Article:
Abu Dhabi, UAEMonday 1 June 2020

Led by Jerry Tuwai, world-class Fiji are too strong for England in Dubai Rugby Sevens final

Fiji's Jerry Tuwai avoids the tackle of England's Tom Bowen during their rugby final match in Dubai. World champions Fiji won the Dubai Sevens with a 28-17 victory. AFP
Fiji's Jerry Tuwai avoids the tackle of England's Tom Bowen during their rugby final match in Dubai. World champions Fiji won the Dubai Sevens with a 28-17 victory. AFP

DUBAI // Jerry Tuwai, the Fijian maestro who learnt rugby on a roundabout in a settlement in Suva, led the world series champions back to the top of the podium at the Emirates Airline Dubai Rugby Sevens on Saturday night.

The Fijians dominated the competition, and they added the gloss with a rampant 28-17 win over England in a bruising final at The Sevens.

Tuwai, their quick-stepping playmaker, scored the decisive try on the brink of half time, and it was stunning in its execution.

Read more: Catch all of The National’s Dubai Sevens preview coverage here

Read more: Paul Radley on the remarkable return of Scotland’s Thom Evans at Dubai Sevens

When he first got his hands on the ball, there was no discernible gap in the England defence. Having spent his formative years fighting for room on that roundabout, though, he has long been adept at finding space.

A couple of rapid jinks later, he was simultaneously dotting the ball down and crashing into the goalpost.

He pointed to the sky and said a prayer, while the rest of his side celebrated as though the game was won.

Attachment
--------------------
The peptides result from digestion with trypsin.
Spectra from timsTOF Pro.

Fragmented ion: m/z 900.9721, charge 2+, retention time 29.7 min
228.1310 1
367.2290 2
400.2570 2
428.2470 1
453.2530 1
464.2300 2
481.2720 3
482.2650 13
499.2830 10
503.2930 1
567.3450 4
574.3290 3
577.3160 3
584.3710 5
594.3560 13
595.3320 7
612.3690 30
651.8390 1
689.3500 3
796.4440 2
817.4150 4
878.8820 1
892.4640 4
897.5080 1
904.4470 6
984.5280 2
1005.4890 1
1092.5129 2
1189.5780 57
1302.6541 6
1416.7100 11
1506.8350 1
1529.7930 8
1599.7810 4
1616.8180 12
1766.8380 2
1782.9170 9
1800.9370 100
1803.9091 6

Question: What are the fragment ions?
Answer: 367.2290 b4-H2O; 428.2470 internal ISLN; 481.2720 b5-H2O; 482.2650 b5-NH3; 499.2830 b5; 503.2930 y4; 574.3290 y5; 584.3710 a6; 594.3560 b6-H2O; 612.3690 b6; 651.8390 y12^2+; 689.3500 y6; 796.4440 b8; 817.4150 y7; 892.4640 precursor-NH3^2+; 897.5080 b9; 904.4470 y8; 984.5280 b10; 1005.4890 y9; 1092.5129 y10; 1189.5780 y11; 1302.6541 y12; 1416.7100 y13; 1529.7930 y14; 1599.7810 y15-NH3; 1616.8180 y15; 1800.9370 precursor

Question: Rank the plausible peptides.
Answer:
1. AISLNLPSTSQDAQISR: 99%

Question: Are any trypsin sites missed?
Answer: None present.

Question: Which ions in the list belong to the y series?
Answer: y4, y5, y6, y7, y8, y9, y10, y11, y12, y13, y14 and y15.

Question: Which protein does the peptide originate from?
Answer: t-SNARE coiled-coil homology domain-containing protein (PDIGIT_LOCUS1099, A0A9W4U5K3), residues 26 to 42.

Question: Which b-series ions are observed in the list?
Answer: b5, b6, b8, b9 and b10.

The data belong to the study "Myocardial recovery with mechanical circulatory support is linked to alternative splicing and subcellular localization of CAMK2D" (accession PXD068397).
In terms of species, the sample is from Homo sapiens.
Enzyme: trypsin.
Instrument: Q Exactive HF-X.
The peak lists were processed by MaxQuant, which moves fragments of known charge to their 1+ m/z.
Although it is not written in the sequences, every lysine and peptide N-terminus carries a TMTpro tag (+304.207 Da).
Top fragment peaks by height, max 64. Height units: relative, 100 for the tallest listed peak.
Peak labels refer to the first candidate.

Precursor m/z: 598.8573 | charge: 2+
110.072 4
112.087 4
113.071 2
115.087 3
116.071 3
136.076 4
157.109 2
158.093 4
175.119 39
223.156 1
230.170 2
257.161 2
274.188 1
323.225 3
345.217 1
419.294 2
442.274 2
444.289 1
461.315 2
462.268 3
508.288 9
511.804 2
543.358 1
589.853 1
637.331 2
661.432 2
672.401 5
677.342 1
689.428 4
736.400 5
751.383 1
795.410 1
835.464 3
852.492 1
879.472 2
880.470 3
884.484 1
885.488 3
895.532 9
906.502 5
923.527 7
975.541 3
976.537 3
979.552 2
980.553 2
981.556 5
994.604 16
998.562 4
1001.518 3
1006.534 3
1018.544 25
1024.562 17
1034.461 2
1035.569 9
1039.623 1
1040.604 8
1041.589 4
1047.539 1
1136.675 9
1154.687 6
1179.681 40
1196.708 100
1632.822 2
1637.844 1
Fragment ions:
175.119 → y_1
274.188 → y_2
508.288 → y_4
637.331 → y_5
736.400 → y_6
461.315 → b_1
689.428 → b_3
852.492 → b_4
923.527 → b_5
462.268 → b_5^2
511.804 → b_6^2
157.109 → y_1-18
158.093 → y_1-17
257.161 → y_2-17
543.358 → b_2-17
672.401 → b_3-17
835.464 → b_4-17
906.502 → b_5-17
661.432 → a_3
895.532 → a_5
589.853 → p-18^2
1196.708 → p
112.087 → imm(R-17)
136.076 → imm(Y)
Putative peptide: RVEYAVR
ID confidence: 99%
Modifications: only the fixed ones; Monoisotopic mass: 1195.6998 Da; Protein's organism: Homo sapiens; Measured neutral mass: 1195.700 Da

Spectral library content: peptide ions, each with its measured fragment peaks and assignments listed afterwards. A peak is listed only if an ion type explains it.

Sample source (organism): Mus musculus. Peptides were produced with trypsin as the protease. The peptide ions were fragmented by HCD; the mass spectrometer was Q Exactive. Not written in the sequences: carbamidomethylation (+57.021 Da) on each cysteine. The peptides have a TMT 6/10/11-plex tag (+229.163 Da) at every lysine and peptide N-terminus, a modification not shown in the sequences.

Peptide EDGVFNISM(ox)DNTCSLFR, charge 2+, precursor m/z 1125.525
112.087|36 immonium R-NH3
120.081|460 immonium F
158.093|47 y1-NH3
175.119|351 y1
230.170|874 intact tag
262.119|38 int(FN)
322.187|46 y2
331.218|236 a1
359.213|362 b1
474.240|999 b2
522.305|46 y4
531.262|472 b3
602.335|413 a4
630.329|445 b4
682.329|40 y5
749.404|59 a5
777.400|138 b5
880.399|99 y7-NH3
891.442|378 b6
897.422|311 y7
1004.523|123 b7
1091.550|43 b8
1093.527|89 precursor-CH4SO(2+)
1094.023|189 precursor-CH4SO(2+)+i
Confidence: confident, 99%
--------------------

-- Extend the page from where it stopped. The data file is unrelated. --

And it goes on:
At 28-7, it was as good as over.

Victory was a fourth in six years for Ben Ryan – two as coach of England, as well as the first two times Fiji have won world series titles in Dubai.

“He got into the team by luck last year, because one of the other players failed a fitness test, and from there he has just carried on,” Ryan said of Tuwai.

“He lives in a settlement in Suva. I have been to his house. He grew up playing rugby on a roundabout near his house in the settlement.

“He lives in one room with his family. Winning the world series didn’t give him a lot of money, but it gave him a couple of thousand pounds bonus which gave them the ability to have some running water in their house, which they hadn’t got.”

Tuwai is just the sort of talent which is usually spirited away from Fiji as soon as they are noticed, to take up contracts abroad that can be life-changing back at home.

Ryan has no truck with players that do take up offers to play in France, or Japan, or even Sri Lanka, but he does hope the side he takes to the Olympics next summer will be players mostly based on the islands.

“They are the players who are winning games for us out there, so you can understand why Fiji do what they do on the field,” Ryan said.

“It means a lot to them. People will be celebrating hard back at home. It is going to help put food on the table, and I am not exaggerating that.”

Simon Amor, coach of the defeated England side, said his team had been beaten by an irresistible force.

“When you get to the final, you want to be there lifting the trophy. But I could not have been prouder of the effort the boys put in over the tournament,” Amor said.

“Ultimately, that is a very, very good, world series-winning Fiji team, with loads of world-class players, so to push them close in the final was credit to them.”

The United States, who have been the revelation of the recent history of sevens, claimed third place when they beat an injury-hit New Zealand side. They had lost 28 consecutive world series matches against the All Black Sevens before this weekend. Now they are on a two-match winning streak against the sport’s most successful nation.

“We are a Tier 2 nation, and we are trying to fight our way in to be with the Tier 1 nations in the world series,” said Mike Friday, the United States coach.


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Updated: December 5, 2015 04:00 AM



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